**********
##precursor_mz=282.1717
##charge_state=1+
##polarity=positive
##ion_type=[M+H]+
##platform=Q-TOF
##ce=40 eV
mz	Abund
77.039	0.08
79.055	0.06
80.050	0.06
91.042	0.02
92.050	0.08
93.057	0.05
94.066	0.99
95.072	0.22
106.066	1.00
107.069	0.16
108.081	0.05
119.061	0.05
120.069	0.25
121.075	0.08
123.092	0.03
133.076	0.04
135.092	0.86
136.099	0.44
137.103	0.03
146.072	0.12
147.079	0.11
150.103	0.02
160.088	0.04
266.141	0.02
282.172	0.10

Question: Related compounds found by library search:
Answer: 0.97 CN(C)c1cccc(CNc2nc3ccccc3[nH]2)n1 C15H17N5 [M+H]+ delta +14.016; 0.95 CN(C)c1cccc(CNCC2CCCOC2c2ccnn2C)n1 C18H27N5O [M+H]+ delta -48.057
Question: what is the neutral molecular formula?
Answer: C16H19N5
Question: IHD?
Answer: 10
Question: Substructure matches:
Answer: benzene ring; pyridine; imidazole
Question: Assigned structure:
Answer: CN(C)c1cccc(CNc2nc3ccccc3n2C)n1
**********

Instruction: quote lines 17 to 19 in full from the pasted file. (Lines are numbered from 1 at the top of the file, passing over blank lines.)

107.069	0.16
108.081	0.05
119.061	0.05